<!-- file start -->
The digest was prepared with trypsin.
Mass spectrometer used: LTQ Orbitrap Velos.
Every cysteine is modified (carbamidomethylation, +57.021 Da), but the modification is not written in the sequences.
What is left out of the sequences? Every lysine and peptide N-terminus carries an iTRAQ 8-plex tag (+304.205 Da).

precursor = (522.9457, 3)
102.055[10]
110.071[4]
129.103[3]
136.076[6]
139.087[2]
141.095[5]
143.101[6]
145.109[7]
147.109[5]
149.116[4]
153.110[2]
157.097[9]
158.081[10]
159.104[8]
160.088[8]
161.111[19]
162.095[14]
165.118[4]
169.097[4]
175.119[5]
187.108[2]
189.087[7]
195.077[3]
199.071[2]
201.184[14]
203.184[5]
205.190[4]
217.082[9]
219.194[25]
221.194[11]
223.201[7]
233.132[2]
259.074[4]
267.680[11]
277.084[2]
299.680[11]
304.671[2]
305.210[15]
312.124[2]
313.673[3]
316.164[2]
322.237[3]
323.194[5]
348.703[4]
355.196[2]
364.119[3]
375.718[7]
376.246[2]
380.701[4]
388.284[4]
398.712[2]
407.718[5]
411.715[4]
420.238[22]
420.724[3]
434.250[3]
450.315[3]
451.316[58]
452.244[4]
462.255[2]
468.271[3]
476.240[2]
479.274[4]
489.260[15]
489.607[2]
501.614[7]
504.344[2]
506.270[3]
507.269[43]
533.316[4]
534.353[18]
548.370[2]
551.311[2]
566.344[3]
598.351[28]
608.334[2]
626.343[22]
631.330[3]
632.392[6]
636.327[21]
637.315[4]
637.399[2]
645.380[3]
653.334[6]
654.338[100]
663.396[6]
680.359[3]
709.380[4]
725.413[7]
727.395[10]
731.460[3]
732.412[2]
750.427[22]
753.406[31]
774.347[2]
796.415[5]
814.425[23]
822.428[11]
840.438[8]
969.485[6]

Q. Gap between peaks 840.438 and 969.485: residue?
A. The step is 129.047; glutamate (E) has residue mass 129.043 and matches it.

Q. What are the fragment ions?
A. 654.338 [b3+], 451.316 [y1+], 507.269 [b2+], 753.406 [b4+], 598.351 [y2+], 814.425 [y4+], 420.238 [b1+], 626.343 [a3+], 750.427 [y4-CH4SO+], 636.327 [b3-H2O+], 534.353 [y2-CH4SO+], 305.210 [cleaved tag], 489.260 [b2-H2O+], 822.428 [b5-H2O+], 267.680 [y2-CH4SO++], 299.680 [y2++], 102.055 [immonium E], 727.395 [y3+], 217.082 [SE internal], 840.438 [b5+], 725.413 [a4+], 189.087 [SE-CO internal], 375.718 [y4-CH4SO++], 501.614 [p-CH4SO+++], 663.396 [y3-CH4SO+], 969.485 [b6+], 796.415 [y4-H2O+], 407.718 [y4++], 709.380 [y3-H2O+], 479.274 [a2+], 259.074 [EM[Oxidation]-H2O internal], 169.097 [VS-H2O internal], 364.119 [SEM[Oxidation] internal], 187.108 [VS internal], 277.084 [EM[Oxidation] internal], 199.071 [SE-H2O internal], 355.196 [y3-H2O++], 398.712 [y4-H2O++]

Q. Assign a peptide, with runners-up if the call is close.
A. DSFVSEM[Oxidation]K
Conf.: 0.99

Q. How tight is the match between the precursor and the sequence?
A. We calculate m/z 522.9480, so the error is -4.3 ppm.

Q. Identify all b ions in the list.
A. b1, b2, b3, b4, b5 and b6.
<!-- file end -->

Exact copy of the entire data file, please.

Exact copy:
The digest was prepared with trypsin.
Mass spectrometer used: LTQ Orbitrap Velos.
Every cysteine is modified (carbamidomethylation, +57.021 Da), but the modification is not written in the sequences.
What is left out of the sequences? Every lysine and peptide N-terminus carries an iTRAQ 8-plex tag (+304.205 Da).

precursor = (522.9457, 3)
102.055[10]
110.071[4]
129.103[3]
136.076[6]
139.087[2]
141.095[5]
143.101[6]
145.109[7]
147.109[5]
149.116[4]
153.110[2]
157.097[9]
158.081[10]
159.104[8]
160.088[8]
161.111[19]
162.095[14]
165.118[4]
169.097[4]
175.119[5]
187.108[2]
189.087[7]
195.077[3]
199.071[2]
201.184[14]
203.184[5]
205.190[4]
217.082[9]
219.194[25]
221.194[11]
223.201[7]
233.132[2]
259.074[4]
267.680[11]
277.084[2]
299.680[11]
304.671[2]
305.210[15]
312.124[2]
313.673[3]
316.164[2]
322.237[3]
323.194[5]
348.703[4]
355.196[2]
364.119[3]
375.718[7]
376.246[2]
380.701[4]
388.284[4]
398.712[2]
407.718[5]
411.715[4]
420.238[22]
420.724[3]
434.250[3]
450.315[3]
451.316[58]
452.244[4]
462.255[2]
468.271[3]
476.240[2]
479.274[4]
489.260[15]
489.607[2]
501.614[7]
504.344[2]
506.270[3]
507.269[43]
533.316[4]
534.353[18]
548.370[2]
551.311[2]
566.344[3]
598.351[28]
608.334[2]
626.343[22]
631.330[3]
632.392[6]
636.327[21]
637.315[4]
637.399[2]
645.380[3]
653.334[6]
654.338[100]
663.396[6]
680.359[3]
709.380[4]
725.413[7]
727.395[10]
731.460[3]
732.412[2]
750.427[22]
753.406[31]
774.347[2]
796.415[5]
814.425[23]
822.428[11]
840.438[8]
969.485[6]

Q. Gap between peaks 840.438 and 969.485: residue?
A. The step is 129.047; glutamate (E) has residue mass 129.043 and matches it.

Q. What are the fragment ions?
A. 654.338 [b3+], 451.316 [y1+], 507.269 [b2+], 753.406 [b4+], 598.351 [y2+], 814.425 [y4+], 420.238 [b1+], 626.343 [a3+], 750.427 [y4-CH4SO+], 636.327 [b3-H2O+], 534.353 [y2-CH4SO+], 305.210 [cleaved tag], 489.260 [b2-H2O+], 822.428 [b5-H2O+], 267.680 [y2-CH4SO++], 299.680 [y2++], 102.055 [immonium E], 727.395 [y3+], 217.082 [SE internal], 840.438 [b5+], 725.413 [a4+], 189.087 [SE-CO internal], 375.718 [y4-CH4SO++], 501.614 [p-CH4SO+++], 663.396 [y3-CH4SO+], 969.485 [b6+], 796.415 [y4-H2O+], 407.718 [y4++], 709.380 [y3-H2O+], 479.274 [a2+], 259.074 [EM[Oxidation]-H2O internal], 169.097 [VS-H2O internal], 364.119 [SEM[Oxidation] internal], 187.108 [VS internal], 277.084 [EM[Oxidation] internal], 199.071 [SE-H2O internal], 355.196 [y3-H2O++], 398.712 [y4-H2O++]

Q. Assign a peptide, with runners-up if the call is close.
A. DSFVSEM[Oxidation]K
Conf.: 0.99

Q. How tight is the match between the precursor and the sequence?
A. We calculate m/z 522.9480, so the error is -4.3 ppm.

Q. Identify all b ions in the list.
A. b1, b2, b3, b4, b5 and b6.